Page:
0
Research Papers

A Theoretical and Numerical Study of the Dzhanibekov and Tennis Racket Phenomena1

[+] Author and Article Information
Hidenori Murakami

Department of Mechanical
and Aerospace Engineering,
University of California, San Diego,
9500 Gilman Drive,
La Jolla, San Diego, CA 92093-0411
e-mail: hmurakami@ucsd.edu

Oscar Rios

Department of Mechanical
and Aerospace Engineering,
University of California, San Diego,
9500 Gilman Drive,
La Jolla, San Diego, CA 92093-0411
e-mail: osrios@ucsd.edu

Thomas Joseph Impelluso

Department of Mechanical
and Marine Engineering,
Bergen University College,
Bergen 5020, Norway
e-mail: Thomas.J.Impelluso@hib.no

1This paper was presented at the 2015 ASME IMECE in Houston, TX.

Contributed by the Applied Mechanics Division of ASME for publication in the JOURNAL OF APPLIED MECHANICS. Manuscript received January 8, 2016; final manuscript received July 21, 2016; published online September 8, 2016. Assoc. Editor: Alexander F. Vakakis.

J. Appl. Mech 83(11), 111006 (Sep 08, 2016) (10 pages) Paper No: JAM-16-1017; doi: 10.1115/1.4034318 History: Received January 08, 2016; Revised July 21, 2016

This paper presents a complete explanation of the Dzhanibekov and the tennis racket phenomena. These phenomena are described by Euler's equation for an unconstrained rigid body that has three distinct moment of inertia values. In the two phenomena, the rotations of a body about the principal axes that correspond to the largest and the smallest moments of inertia are stable. However, the rotation about the axis corresponding to the intermediate principal moment of inertia becomes unstable, leading to the unexpected rotations that are the basis of the phenomena. If this unexpected rotation is not explained from a complete perspective which accounts for the relevant physical and mathematical aspects, one might misconstrue the phenomena as a violation of the conservation of angular momenta. To address this, the phenomenon is investigated using more precise mathematical and graphical tools than those employed previously. The torque-free Euler equations are integrated using the fourth-order Runge–Kutta method. Then, a recovery equation is applied to obtain the rotation matrix for the body. By combining the geometrical solutions with numerical simulations, the unexpected rotations observed in the Dzhanibekov and the tennis racket experiments are shown to preserve the conservation of angular momentum.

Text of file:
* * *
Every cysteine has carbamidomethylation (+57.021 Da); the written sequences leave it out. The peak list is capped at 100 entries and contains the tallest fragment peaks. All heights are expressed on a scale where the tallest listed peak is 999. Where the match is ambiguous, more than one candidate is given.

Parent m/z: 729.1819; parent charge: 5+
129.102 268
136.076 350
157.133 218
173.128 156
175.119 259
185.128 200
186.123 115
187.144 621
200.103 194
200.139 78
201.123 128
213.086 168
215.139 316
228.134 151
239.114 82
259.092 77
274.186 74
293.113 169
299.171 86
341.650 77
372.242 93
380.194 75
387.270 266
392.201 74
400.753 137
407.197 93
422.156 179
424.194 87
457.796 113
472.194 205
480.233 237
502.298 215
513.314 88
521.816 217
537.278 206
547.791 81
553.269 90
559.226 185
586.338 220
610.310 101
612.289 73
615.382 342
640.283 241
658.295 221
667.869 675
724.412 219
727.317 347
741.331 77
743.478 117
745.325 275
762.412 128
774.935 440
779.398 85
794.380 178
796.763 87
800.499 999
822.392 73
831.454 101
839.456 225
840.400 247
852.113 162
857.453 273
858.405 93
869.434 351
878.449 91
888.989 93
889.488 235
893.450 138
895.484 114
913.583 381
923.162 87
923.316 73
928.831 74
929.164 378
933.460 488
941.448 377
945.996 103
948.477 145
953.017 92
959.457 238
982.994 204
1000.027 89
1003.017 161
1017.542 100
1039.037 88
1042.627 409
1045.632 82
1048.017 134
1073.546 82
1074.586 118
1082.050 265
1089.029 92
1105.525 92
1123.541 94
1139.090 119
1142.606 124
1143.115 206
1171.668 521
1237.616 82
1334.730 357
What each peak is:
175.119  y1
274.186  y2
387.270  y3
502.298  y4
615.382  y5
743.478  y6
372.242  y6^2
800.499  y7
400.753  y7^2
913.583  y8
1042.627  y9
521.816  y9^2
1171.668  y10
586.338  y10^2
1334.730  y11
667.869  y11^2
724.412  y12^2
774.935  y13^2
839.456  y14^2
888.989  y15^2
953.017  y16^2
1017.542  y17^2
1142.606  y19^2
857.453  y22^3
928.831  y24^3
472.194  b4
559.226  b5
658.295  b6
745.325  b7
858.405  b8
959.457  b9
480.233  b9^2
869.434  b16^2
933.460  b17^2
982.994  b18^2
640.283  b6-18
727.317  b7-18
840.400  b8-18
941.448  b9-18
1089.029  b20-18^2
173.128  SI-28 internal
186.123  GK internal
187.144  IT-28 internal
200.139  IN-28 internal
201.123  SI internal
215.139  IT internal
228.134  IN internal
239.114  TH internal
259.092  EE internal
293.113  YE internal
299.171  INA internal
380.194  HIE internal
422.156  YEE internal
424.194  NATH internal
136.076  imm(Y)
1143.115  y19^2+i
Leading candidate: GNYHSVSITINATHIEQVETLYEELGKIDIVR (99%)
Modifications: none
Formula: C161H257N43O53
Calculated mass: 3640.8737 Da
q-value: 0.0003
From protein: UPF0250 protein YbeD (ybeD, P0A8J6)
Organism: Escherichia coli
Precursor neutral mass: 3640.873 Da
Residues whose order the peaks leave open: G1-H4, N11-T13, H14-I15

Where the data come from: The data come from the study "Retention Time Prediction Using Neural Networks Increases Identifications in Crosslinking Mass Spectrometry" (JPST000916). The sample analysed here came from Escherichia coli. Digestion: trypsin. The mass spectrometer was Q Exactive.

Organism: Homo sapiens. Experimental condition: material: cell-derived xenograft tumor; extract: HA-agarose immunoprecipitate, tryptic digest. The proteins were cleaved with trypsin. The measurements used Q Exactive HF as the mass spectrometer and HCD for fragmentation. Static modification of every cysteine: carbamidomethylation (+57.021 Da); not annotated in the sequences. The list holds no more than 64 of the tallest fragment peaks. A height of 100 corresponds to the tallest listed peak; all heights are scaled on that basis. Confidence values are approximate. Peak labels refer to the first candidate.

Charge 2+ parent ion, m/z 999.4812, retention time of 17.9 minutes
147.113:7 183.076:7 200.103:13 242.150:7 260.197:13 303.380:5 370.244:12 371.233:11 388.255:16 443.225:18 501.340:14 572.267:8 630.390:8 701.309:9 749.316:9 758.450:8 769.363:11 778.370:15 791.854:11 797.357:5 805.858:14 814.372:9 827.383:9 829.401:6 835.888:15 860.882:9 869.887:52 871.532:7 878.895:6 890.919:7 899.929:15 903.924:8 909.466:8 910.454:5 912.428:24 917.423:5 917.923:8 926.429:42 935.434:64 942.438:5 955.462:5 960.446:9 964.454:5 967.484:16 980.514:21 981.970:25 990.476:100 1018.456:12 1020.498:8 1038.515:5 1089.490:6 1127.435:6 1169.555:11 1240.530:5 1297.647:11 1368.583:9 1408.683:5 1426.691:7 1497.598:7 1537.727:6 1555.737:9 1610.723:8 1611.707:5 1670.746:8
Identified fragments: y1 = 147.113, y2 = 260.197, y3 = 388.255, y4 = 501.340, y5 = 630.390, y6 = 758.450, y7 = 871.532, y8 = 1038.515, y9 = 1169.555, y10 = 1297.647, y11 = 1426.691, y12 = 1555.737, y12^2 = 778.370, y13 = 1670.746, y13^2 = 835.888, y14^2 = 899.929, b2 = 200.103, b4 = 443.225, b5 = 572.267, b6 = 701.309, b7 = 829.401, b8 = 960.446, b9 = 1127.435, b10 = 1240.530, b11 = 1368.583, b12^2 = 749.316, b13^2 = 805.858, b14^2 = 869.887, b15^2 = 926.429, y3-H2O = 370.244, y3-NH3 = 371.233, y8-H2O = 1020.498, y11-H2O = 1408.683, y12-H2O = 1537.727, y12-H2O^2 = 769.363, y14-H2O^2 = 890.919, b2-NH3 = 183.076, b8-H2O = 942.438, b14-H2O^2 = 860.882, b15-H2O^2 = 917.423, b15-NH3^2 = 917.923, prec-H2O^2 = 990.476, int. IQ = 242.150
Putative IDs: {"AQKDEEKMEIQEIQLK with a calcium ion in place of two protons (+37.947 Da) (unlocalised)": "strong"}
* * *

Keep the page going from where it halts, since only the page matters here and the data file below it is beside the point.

FIGURES IN THIS ARTICLE
<>
Copyright © 2016 by ASME
Your Session has timed out. Please sign back in to continue.

References